Signing up for an international internship reads like a GREAT idea on paper. Not only do you add depth to your international experience, but it up’s your resume’s street cred. You can learn about your destination from an entirely unique point of view (one that’s not often afforded to travelers), gain work experience, AND cultivate more meaningful relationships with locals. But simply signing up for an international internship program isn’t the whoosh of a magic wand to instant career success that we’d all like to think.
Succeeding in an international workplace takes serious commitment, foresight, and patience.
As I look back and reflect on my international work experiences, there are things I would change about it. While I certainly have no regrets, here’s what I’d do differently if I ever intern abroad again:
1. I’d Spend Less Time Choosing a Filter.
While connecting with friends and family via social media is on every intern’s mind abroad, don’t let it overshadow the fundamental reasons you packed your bags and boarded that plane. Yes, devising how you can make all your homeland dwellers jealous with the latest and greatest profile picture in a foreign country can be momentarily entertaining, but bear in mind that your time abroad is limited so make it count. I wish I would have spent less time editing my photo albums on Facebook, and spent more time looking out the window, taking walks, and striking up conversations with the actual people around me.
Like many, I preferred spending a good amount of time alone. I would take my breaks by myself and be consumed with my phone while on public transportation. In retrospect, I should have spent that time conversing with colleagues and meeting new people. There is a time to use your phone and there is a time to participate socially. Striking a balance between ‘me time’ and interacting with the community can be a struggle coming from a culture where independence is of the utmost importance. The most meaningful internship abroad requires less time thinking about yourself and maximizing the amount of quality time spent with the people physically around you.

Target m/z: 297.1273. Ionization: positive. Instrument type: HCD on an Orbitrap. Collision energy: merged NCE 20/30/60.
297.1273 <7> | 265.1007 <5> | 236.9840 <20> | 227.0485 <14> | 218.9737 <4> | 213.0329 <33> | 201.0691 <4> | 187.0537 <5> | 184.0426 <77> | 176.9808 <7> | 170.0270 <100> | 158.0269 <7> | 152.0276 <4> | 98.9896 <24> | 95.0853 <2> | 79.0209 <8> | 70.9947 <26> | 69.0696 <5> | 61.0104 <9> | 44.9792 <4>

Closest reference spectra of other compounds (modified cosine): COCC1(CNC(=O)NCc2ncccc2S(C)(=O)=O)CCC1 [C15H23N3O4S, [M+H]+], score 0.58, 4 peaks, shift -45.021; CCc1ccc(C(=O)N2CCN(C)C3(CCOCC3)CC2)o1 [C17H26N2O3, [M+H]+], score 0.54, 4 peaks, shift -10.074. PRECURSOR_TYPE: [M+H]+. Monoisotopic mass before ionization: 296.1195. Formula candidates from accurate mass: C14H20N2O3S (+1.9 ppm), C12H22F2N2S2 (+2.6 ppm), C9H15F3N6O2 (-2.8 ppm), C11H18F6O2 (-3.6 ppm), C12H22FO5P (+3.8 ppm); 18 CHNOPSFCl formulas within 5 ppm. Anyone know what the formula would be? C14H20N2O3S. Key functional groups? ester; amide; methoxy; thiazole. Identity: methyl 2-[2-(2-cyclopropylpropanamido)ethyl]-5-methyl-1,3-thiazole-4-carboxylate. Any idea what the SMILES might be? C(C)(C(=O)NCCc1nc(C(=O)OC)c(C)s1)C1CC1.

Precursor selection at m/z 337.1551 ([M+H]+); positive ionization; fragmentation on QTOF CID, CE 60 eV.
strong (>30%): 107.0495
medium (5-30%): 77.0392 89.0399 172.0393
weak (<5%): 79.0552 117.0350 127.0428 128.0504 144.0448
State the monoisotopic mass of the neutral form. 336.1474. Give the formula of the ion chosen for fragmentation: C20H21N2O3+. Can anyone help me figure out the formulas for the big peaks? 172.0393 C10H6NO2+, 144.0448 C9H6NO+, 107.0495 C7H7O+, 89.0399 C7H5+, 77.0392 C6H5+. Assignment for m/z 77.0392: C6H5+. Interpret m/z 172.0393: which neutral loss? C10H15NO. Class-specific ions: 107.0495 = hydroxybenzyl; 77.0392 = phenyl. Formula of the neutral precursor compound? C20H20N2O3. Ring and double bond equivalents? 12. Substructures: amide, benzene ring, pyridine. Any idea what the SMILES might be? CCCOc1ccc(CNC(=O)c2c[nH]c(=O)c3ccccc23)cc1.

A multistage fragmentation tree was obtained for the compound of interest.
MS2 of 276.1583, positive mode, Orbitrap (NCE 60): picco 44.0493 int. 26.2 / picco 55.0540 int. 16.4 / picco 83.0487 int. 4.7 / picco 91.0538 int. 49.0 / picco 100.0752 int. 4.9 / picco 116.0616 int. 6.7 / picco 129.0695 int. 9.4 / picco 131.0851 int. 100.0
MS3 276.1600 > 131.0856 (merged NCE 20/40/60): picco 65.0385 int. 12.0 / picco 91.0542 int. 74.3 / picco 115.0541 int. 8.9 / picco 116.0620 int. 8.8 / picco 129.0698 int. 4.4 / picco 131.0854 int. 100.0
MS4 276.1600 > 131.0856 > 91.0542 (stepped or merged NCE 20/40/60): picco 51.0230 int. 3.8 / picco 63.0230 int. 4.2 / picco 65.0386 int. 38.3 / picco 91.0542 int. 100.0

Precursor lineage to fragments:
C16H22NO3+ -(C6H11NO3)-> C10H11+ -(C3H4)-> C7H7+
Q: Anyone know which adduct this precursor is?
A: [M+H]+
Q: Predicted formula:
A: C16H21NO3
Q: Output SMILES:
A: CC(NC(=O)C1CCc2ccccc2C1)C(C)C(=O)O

2. I’d Readjust My Expectations.
Expect the unexpected because you’re not in Kansas anymore. Accept that as soon as you step foot onto your departure flight to Jordan, South Korea or wherever the gods of internship have called you that anything can happen. Rest assured, you will not come back the same person. Indubitably, you are an accumulation of your past experiences. Understanding the concept of relativity is the difference between feeling frustrated to the point of isolation and overcoming the inevitable culture shock. So, expect to be confused, especially in the initial stages. Do not expect to have impeccable wifi every waking moment, or to understand why that child on the bus is staring at you as if there is a booger hanging out of your nose.
Life will not operate on the same standards you have previously been granted in America. From the get go I should have removed certain vocabulary from my day to day vernacular such as describing something I see as being “weird” and replacing it with “different”. Little changes as to how I chose to articulate my feelings and perceptions would have made a world of difference in terms of my attitude while in country and subsequently my professional success. I now know that the more I fought the realities of my life while interning in Morocco was proportional to the amount of peace and understanding I experienced. As cliche as it sounds, I have adopted a motto of ‘it is what it is’.
3. I’d Come More Prepared.
If you want to land a job internationally after completing your internship, it is in your best interest to nurture your professional relationships while abroad. This means making yourself memorable in the best sort of way by writing thank you notes, maintaining a positive attitude while at work, asking for more responsibilities, and letting your professional intentions for the future be known.